A novella is defined as a work of written, fictional, narrative prose normally longer than a short story but shorter than a novel.
At just 199 pages, I’m not sure if Ian McEwan’s latest literary output Nutshell qualifies as a novel. I’m sure his legions of supporters will gobble up this wholly original story regardless of its definition, but after I read the final sentence – The rest is chaos – I’m afraid I felt just a little cheated.
Of course it’s cleverly plotted, and dazzlingly written. It couldn’t fail to be, from one of our greatest living writers, the man who created Atonement, Enduring Love, Saturday, The Cement Garden, The Innocent, The Children Act, and many more contemporary literary classics.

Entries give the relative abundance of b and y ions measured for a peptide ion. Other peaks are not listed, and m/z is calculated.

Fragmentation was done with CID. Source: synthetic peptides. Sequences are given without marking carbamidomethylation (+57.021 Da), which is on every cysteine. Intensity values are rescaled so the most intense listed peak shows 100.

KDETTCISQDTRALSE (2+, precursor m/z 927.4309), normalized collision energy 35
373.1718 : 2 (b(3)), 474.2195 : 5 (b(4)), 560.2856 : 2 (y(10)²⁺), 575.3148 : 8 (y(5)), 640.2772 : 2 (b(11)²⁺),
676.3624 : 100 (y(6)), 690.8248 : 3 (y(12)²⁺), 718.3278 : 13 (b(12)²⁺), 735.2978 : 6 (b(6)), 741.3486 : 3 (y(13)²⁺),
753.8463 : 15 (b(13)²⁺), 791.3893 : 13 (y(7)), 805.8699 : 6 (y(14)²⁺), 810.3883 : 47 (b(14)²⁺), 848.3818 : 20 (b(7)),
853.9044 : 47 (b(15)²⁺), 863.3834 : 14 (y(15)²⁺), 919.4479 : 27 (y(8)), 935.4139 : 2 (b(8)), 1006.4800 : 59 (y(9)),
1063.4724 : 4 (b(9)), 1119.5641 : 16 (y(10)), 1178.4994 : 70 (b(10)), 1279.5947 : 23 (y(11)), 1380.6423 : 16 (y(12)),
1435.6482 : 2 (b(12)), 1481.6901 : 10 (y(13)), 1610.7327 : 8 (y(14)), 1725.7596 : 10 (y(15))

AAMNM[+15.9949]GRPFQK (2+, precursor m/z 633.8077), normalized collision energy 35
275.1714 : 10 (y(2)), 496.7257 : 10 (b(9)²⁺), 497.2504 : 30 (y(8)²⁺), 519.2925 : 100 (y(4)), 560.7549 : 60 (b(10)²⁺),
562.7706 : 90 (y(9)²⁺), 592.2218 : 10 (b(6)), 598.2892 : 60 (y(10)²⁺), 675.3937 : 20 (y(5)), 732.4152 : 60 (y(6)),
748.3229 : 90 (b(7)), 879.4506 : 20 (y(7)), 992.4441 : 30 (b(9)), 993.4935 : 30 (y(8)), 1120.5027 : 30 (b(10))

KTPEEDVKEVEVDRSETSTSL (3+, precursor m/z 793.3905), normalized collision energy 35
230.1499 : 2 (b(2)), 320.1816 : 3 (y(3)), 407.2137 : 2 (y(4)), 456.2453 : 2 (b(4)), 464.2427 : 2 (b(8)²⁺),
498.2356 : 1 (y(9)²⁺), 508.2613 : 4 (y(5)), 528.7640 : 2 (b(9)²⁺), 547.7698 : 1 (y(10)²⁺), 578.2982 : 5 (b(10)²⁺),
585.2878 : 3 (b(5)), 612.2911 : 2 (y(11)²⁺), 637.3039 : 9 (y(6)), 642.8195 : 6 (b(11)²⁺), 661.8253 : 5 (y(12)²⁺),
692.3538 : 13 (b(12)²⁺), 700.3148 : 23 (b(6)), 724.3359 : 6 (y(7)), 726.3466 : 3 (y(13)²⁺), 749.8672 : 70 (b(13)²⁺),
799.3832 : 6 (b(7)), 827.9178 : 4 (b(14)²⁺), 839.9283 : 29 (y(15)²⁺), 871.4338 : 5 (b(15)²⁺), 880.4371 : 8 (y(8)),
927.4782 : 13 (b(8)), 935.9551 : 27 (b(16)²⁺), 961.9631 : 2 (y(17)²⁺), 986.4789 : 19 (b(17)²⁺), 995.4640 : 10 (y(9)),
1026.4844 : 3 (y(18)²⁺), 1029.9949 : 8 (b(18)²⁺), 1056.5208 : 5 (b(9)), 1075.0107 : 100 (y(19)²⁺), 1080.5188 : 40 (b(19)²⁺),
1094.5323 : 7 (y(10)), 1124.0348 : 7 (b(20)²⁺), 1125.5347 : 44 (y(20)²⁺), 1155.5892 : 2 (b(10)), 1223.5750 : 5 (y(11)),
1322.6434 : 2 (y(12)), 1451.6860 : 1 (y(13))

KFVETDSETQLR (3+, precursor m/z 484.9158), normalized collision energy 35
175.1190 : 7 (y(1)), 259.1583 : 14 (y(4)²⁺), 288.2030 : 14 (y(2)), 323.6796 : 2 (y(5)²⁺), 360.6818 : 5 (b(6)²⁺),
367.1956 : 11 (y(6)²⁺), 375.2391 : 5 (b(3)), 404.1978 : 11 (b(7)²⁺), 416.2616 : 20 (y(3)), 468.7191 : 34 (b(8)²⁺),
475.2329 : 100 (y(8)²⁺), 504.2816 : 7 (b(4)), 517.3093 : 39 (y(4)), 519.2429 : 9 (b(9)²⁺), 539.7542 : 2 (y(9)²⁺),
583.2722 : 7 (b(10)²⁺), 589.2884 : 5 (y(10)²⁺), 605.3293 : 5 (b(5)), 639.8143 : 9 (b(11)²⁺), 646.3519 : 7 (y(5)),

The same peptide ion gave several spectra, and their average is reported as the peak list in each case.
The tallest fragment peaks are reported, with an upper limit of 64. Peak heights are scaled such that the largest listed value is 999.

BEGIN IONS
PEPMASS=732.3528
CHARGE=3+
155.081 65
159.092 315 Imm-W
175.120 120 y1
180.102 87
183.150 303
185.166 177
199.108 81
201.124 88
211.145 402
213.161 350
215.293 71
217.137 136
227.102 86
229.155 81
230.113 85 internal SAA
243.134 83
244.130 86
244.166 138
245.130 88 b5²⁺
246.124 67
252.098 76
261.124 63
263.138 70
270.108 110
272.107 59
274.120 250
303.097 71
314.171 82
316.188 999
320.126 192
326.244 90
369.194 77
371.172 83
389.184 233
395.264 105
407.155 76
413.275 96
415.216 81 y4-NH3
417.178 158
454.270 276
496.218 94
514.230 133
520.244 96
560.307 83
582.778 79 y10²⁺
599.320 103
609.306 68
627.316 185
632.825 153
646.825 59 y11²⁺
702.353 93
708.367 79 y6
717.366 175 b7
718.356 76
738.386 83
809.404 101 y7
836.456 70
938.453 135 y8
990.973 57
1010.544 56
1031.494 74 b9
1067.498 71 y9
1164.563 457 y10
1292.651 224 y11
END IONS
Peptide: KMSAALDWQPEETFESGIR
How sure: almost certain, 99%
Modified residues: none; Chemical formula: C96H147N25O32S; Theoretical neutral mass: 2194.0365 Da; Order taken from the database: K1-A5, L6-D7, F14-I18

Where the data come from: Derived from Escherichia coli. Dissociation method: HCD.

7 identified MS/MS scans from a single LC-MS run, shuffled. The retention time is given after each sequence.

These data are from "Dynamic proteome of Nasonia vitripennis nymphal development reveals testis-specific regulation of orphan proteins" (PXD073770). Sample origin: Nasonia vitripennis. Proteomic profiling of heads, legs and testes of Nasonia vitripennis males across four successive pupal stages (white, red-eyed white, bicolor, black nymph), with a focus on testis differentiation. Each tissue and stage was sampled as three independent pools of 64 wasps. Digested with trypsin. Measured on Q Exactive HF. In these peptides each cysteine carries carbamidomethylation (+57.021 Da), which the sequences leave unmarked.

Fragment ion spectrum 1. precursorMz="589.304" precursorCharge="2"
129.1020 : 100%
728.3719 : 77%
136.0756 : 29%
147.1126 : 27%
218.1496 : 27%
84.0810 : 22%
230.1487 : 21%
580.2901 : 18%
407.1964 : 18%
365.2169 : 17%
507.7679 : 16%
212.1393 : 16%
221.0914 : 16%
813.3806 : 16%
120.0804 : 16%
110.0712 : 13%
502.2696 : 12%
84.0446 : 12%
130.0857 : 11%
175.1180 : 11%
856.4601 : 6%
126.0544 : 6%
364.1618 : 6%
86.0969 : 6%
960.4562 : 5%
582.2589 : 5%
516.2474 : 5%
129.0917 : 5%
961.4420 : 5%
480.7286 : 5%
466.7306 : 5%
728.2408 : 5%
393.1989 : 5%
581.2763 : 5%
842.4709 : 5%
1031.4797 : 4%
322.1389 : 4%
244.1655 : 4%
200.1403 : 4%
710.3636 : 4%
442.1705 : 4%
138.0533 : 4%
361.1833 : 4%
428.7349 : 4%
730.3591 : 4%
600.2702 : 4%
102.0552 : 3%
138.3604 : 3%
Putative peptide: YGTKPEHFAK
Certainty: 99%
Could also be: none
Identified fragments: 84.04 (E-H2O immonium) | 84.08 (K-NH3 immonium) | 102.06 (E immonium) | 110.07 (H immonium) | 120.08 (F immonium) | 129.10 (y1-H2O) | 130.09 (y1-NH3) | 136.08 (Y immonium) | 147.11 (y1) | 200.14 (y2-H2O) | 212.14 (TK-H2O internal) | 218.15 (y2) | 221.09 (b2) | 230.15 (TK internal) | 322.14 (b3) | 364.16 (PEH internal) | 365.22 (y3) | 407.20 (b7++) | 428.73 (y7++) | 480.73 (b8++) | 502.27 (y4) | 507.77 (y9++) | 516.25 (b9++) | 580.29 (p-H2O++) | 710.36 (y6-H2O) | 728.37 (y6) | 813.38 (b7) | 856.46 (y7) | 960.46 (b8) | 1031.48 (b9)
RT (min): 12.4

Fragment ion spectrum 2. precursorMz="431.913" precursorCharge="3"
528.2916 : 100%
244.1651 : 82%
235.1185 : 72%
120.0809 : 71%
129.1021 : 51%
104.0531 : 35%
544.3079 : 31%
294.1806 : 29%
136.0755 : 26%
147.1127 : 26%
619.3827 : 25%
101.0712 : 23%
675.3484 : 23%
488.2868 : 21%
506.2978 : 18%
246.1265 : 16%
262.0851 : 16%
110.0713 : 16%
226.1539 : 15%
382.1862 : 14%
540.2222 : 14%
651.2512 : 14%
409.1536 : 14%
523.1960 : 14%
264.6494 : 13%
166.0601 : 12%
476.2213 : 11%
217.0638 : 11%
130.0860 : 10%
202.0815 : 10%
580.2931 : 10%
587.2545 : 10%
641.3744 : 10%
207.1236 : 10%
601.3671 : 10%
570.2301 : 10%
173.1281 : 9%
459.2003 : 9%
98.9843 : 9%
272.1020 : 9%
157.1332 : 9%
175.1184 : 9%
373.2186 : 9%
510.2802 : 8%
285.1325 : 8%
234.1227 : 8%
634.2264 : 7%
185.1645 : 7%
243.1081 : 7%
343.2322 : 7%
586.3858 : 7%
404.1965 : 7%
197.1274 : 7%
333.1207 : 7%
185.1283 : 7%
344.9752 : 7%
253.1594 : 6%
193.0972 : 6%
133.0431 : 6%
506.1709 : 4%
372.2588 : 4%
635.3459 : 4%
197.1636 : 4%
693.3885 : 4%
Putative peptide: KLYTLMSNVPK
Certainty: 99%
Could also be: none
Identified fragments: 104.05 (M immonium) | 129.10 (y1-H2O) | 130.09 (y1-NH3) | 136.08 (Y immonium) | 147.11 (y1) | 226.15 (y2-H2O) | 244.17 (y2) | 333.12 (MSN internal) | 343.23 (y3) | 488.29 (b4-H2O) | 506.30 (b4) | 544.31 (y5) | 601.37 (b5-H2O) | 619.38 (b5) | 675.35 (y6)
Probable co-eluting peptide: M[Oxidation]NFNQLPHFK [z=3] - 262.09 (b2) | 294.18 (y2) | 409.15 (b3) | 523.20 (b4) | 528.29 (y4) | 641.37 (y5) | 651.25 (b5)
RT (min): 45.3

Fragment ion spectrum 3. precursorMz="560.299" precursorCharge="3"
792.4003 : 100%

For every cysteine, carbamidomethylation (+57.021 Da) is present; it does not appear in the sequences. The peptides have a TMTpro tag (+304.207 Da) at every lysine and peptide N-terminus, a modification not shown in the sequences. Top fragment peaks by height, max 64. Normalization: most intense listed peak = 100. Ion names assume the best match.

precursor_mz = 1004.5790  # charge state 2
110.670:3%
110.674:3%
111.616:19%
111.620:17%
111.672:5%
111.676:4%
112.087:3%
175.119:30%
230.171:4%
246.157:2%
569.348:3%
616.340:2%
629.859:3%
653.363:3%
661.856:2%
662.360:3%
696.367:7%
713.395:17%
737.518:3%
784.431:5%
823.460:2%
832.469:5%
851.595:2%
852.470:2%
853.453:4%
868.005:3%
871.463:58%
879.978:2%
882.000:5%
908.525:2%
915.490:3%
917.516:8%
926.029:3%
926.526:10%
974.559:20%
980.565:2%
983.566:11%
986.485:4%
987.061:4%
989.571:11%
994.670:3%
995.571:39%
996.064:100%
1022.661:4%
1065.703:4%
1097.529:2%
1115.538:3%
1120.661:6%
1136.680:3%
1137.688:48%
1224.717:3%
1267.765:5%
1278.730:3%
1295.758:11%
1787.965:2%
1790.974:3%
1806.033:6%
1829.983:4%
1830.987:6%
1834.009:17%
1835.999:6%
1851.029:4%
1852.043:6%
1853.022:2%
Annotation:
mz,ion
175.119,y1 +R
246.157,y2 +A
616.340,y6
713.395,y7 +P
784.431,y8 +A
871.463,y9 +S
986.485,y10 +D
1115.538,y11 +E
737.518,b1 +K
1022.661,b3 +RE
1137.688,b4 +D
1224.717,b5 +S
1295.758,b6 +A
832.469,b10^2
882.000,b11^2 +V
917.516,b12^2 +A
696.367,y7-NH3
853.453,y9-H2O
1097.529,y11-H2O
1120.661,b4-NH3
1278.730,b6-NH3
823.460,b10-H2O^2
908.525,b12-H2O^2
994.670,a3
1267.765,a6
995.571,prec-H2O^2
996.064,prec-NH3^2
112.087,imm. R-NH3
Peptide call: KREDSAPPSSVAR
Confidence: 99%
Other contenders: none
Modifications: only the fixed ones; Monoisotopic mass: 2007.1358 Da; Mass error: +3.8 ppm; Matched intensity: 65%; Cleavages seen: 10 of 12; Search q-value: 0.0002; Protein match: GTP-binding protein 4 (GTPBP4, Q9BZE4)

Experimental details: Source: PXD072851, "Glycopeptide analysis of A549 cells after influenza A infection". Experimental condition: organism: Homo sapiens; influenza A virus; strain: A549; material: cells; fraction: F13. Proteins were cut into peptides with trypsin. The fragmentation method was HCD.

Nutshell is narrated by an unborn foetus, who sees his mother and her lover – her husband’s brother – plotting to kill his father. Ring any bells? Yes, the plot gives a very undisguised nod to Hamlet, and some of Mr McEwan’s prose is decidedly Shakespearian at times.
What then are my chances, a blind, dumb invert, an almost-child, still living at home, secured by apron-strings of arterial and venous blood to the would-be murderess?
But shush! The conspirators are talking…
But shush! I’m afraid this feels more like an essay than a fully-formed novel, in the class of Atonement or Saturday. Perhaps he needed to get something out to appease his publishers?
Harsh? Maybe. But can we please have a fully-fledged novel next time, Mr McEwan?